Duchenne UK awards £45,000 to Leiden University Medical Center to investigate if Exon-skipping can treat the brains of patients with DMD
11th October 2018
Duchenne Muscular Dystrophy (DMD) is a devastating muscle wasting disease. As well as affecting muscles in the body, it can also affect the brain. Around a third of patients with DMD show some learning difficulties and behavioural problems. These range from severe autism to obsessive compulsive disorders (OCD) and attention deficit hyperactivity disorders (ADHD). For many young patients and their families, learning difficulties and behavioural problems can affect family life more than their muscle problems.
Duchenne UK is pleased to be funding a project to investigate whether or not a treatment known as exon skipping can help restore dystrophin in the brain. The process is known as antisense oligonucleotide (AON)-mediated exon-skipping.
Duchenne UK has awarded £45,000 to Leiden University Medical Center to investigate the use of antisense oligonucleotide (AON)-mediated exon-skipping to treat the brain of a DMD animal model system.
Antisense oligonucleotide (AON)-mediated exon-skipping is a technique which allows the production of a shorter dystrophin protein in patients with DMD, by restoring the genetic code. It is known that the shorter protein is partially functional in muscle, and hopefully also in brain.
Existing exon-skipping therapies are usually administered by an injection. This method is effective at delivering the treatment to some tissues, such as muscles, however the treatment does not reach the brain. For this reason, current exon-skipping therapies are not effective at treating the learning difficulties and cognitive effects associated with DMD.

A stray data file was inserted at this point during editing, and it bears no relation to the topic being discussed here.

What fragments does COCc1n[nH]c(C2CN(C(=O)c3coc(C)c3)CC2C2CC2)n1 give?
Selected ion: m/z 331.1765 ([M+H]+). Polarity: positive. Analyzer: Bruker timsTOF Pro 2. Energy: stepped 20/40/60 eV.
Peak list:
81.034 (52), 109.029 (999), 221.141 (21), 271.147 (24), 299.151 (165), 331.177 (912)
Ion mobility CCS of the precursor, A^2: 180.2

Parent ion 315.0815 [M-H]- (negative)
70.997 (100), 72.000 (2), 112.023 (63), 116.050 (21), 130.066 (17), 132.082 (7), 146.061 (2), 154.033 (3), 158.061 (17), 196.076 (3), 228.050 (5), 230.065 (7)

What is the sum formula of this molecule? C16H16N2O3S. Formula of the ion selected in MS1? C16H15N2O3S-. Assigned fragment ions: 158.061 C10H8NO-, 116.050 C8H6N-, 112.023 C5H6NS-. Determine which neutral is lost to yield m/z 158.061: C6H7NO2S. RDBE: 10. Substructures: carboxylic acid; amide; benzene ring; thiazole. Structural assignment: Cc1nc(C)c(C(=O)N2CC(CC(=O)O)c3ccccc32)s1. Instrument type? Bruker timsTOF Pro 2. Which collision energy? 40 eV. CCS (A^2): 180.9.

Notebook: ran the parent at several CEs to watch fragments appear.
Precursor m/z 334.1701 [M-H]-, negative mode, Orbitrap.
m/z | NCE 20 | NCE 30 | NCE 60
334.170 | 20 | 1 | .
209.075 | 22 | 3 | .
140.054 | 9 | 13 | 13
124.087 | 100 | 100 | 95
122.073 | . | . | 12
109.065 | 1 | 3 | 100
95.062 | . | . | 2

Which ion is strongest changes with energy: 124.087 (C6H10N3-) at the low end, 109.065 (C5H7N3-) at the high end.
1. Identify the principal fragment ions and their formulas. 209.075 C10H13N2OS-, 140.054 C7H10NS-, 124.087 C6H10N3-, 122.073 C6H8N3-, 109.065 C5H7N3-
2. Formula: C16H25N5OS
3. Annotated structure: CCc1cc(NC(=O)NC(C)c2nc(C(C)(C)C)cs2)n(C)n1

This one-year project entitled, “CNS dystrophin and antisense oligonucleotides: Investigating the applicability of AON-mediated exon-skipping to treat the DMD brain”, is designed to optimize treatment of the brain in a DMD mouse model by local injection, and to evaluate if and how the brain pathology can be restored with AON-mediated exon skipping.
Comments on this project from our PAB members:
We believe that patients should be at the heart of drug development, and patient and parent involvement is essential to Duchenne UK. To ensure this, our Patient Advisory Board (PAB) reviews each of the projects under consideration for funding. Our PAB is made up of parents of children and young adults of different ages, who advise and give feedback on the projects. We are very grateful to all members of our PAB for their invaluable support and advice helping Duchenne UK to accelerate DMD research.
Katrina Ruthven, Duchenne UK PAB member said, "I’m particularly interested in the Antisense oligonucleotide, I believe we absolutely need to be further investigating and trying to improve the impact of the lack of dystrophin in the brain and CNS. "
Vici Richardson, Duchenne UK PAB member said, "Research into any area of the effects on the brain is most welcome and I would be very interested following this."
You can read more about exon-skipping on our website here:
Q&A on this project:
Q: Why is this project important for the Duchenne community?
A: Around 30% of people with DMD display mild to more severe leaning difficulties and behavioural problems ranging from obsessive compulsive disorders to autism.
Q: How does a mutation in the dystrophin gene effect the brain? Isn’t dystrophin a protein found in muscles?